Teaching Ancient Civilizations with Children’s Literature: The Trojan Horse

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Warwick Hutton masterfully retells and illustrates the famous legend of  The Trojan Horse. The familiar story is told in child friendly language that provides context to the simple and beautiful  watercolor and pen illustrations.  For those who may be unfamiliar with the 3000 plus year old legend (or need a refresher as I did), Helen of Sparta and Paris, the son of the King of Troy, fall in love and flee to Troy.  The issue at stake is that Helen is already married to the King Menelaus of Sparta.  When the Greeks gather an army and travel to Troy to retrieve Helen and wreak revenge, a ten year war begins between the Greeks and the Trojans.  “Many battles were fought – and there were many brave heroes – but the armies were equally matched.  For weeks, for months, for years, both sides fought, watched, waited, then fought again.”  Imagine the Trojans surprise when the Greeks sail away one morning leaving behind an enormous wooden horse.  Children will delight in learning how the Greeks won the war by tricking the Trojans with the wonderful horse.  In the end, Hutton writes, “[e]veryone had forgotten Paris and Helen, who had started it all.  But there in the city square stood the wooden horse, and over the smoking ruins of Troy its bright painted eyes still gazed.”

Curriculum Connections

The ancient Greeks are responsible for a wide variety of contributions to the modern world including: architectural styles, art, legends and myths, many aspects of our democratic government, trial by jury, and the Olympics (3.1)!  Pretty impressive!  The Trojan Horse is an engaging and perhaps familiar story for a read aloud to introduce a unit on the Ancient Greeks.  Teachers can call attention to the geographical features of the Aegean Sea and how water impacted the culture of the Greeks with respect to travel, trade, and war (3.4).  The Mycenae-ans were great seamen, warriors, and traders with a respect for beauty as well as function.  The architecture of the Trojan wall in Hutton’s drawings demonstrates the use of sculpture to enhance a functional object with beauty.  Even the legend itself presents an opportunity to talk about the Greek alphabet and mythology and the ways that this story has been passed down to us today. If used in conjunction with other sources such as the Usborne Book of World History or Every Day Life in the Ancient World, the book can be used to grab the attention and interest of young readers, who may not have as much background knowledge to pull from, in order to share the many contributions of this ancient civilization.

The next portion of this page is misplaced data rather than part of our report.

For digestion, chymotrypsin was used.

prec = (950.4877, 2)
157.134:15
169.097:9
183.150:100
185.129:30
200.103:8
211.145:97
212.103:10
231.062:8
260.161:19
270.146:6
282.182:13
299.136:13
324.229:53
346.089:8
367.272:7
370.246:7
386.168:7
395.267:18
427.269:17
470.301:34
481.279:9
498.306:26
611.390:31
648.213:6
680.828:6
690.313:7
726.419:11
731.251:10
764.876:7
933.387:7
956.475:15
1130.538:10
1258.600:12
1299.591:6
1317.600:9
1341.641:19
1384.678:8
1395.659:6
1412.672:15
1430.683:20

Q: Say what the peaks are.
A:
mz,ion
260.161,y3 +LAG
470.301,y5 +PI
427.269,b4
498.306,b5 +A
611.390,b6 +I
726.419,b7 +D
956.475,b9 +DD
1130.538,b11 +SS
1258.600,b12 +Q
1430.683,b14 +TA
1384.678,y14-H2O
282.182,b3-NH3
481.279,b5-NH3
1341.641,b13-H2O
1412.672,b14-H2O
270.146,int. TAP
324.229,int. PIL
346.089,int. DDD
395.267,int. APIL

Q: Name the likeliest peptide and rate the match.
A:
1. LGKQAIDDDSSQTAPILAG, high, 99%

Additional Resources

  • Greeks at War – Use this file to develop a lesson plan related to the culture and lifestyle of the Greek warriors.  Includes great activities to capture the imagination of transitional readers.
  • Ancient Timeline – This timeline designed for kids can be used to help highlight the “ancient” in Ancient Greece!
  • Greek Quiz – This could be a great pre-activity to determine what background knowledge (if any) students might have.

General Information

  • Book: The Trojan Horse
  • Author: Warwick Hutton
  • Illustrator: Warwick Hutton
  • Publisher: Margaret K. McElderry Books
  • Publication Date: 1992
  • Pages: 32
  • Grade Range: K-5
  • ISBN: 0689505426